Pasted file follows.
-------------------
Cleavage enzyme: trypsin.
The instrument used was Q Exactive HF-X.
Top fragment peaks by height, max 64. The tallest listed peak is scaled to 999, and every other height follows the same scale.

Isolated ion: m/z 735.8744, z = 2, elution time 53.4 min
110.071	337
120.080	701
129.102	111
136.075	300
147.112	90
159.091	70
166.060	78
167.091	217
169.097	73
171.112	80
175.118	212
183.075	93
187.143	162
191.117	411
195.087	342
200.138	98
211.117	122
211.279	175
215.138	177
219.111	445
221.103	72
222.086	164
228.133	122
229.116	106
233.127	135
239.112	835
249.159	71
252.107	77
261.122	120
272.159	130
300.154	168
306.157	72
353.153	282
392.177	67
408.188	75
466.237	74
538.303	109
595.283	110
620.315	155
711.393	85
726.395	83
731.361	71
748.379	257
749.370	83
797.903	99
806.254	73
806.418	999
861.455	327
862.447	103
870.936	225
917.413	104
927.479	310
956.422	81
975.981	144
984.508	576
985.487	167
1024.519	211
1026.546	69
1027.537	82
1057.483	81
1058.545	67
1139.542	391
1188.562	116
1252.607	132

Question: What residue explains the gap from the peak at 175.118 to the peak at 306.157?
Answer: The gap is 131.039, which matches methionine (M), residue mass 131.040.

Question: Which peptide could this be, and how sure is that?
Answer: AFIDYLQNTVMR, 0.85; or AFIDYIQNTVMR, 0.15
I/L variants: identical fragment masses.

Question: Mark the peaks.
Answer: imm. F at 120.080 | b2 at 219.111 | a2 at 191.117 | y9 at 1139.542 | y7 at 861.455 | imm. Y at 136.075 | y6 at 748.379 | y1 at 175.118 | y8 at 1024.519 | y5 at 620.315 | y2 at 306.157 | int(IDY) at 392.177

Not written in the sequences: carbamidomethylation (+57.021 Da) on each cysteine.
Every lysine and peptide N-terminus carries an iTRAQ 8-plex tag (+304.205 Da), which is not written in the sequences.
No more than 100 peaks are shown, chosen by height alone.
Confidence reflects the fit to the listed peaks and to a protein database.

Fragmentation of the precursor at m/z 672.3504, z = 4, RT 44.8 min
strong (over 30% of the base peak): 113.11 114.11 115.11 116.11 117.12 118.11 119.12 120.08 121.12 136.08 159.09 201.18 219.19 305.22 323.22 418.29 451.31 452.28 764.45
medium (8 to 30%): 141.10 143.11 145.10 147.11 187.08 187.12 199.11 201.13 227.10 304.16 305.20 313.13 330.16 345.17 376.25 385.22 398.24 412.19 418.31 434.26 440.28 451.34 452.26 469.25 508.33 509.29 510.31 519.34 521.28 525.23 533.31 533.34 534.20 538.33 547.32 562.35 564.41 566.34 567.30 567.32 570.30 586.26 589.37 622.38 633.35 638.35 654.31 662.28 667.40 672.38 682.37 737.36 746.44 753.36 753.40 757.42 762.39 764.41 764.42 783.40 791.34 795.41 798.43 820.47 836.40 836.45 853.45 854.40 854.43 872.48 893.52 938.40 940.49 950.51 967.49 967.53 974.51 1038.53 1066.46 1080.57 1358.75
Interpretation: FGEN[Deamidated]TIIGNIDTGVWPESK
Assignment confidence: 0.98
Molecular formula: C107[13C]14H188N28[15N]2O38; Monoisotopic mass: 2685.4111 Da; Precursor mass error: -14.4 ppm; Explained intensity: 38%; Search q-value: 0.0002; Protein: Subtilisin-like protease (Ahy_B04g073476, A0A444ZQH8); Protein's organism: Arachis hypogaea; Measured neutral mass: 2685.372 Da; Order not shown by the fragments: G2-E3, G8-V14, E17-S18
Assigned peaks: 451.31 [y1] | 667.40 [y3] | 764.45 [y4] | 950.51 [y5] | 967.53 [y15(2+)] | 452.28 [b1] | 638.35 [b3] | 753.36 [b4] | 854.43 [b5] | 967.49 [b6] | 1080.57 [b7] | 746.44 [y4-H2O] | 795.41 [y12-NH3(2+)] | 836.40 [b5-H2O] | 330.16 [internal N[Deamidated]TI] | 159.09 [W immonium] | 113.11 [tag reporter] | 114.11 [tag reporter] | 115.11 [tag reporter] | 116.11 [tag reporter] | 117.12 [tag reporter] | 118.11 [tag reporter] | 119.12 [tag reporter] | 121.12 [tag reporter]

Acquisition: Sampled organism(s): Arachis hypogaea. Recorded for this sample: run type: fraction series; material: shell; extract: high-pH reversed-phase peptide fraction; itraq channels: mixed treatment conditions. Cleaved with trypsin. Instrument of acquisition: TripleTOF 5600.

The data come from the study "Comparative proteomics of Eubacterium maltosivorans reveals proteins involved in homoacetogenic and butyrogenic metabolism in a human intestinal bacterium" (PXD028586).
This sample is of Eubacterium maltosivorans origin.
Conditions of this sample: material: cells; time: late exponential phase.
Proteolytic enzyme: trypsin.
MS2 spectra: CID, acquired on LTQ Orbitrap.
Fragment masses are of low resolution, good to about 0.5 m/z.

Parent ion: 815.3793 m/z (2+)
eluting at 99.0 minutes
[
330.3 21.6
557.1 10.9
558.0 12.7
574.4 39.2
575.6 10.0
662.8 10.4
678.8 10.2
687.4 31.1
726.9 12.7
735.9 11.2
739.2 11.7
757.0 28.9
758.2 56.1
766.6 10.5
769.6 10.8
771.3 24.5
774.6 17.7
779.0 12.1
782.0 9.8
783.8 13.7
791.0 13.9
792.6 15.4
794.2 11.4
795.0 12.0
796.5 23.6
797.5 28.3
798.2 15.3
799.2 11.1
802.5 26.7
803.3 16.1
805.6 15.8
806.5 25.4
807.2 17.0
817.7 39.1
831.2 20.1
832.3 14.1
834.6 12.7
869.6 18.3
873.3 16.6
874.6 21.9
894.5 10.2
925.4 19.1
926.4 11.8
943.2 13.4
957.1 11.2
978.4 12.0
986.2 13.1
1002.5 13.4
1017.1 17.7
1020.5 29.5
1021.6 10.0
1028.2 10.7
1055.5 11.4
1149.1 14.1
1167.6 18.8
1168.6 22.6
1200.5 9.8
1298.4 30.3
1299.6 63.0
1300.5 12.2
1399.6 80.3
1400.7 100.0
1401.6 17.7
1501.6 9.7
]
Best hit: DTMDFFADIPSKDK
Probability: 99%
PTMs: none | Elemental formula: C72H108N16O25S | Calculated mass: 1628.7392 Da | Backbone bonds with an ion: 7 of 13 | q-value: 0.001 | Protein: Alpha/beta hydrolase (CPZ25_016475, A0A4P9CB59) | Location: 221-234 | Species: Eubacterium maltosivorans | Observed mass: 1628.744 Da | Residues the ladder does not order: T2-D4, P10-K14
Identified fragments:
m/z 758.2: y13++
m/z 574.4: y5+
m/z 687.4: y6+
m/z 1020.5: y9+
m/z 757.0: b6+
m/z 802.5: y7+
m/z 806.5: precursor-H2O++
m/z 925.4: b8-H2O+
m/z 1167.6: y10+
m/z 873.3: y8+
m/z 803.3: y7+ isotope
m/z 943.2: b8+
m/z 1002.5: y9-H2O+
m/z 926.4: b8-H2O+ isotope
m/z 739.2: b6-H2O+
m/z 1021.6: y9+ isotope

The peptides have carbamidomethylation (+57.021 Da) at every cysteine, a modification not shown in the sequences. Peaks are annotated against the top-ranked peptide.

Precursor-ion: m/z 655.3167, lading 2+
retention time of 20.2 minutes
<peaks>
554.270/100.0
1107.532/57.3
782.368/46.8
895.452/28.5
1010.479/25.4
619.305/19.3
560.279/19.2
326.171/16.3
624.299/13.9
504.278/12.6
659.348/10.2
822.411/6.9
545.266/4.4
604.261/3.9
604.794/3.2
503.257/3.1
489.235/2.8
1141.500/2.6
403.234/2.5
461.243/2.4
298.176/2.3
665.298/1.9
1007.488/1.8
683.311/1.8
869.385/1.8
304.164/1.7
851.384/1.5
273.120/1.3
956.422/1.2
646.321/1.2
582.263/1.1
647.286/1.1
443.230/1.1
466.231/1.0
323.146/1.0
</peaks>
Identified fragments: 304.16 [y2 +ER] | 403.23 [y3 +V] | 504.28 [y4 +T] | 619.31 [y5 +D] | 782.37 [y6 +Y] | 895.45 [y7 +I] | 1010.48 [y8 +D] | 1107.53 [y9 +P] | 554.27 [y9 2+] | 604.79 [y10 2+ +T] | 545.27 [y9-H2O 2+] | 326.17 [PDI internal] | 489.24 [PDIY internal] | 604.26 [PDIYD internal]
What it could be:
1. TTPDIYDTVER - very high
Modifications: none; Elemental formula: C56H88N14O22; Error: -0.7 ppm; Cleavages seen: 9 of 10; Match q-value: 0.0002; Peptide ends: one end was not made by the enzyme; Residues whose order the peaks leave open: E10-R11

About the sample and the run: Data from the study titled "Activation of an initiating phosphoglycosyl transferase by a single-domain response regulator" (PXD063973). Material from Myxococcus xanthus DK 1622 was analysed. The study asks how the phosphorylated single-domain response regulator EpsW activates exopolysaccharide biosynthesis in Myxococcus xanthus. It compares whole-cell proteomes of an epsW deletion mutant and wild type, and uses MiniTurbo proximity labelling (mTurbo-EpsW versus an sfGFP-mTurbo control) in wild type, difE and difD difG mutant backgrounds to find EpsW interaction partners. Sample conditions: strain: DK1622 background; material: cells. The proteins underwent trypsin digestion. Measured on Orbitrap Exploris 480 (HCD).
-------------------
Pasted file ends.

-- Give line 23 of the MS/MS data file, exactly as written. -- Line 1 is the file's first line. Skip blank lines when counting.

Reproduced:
215.138	177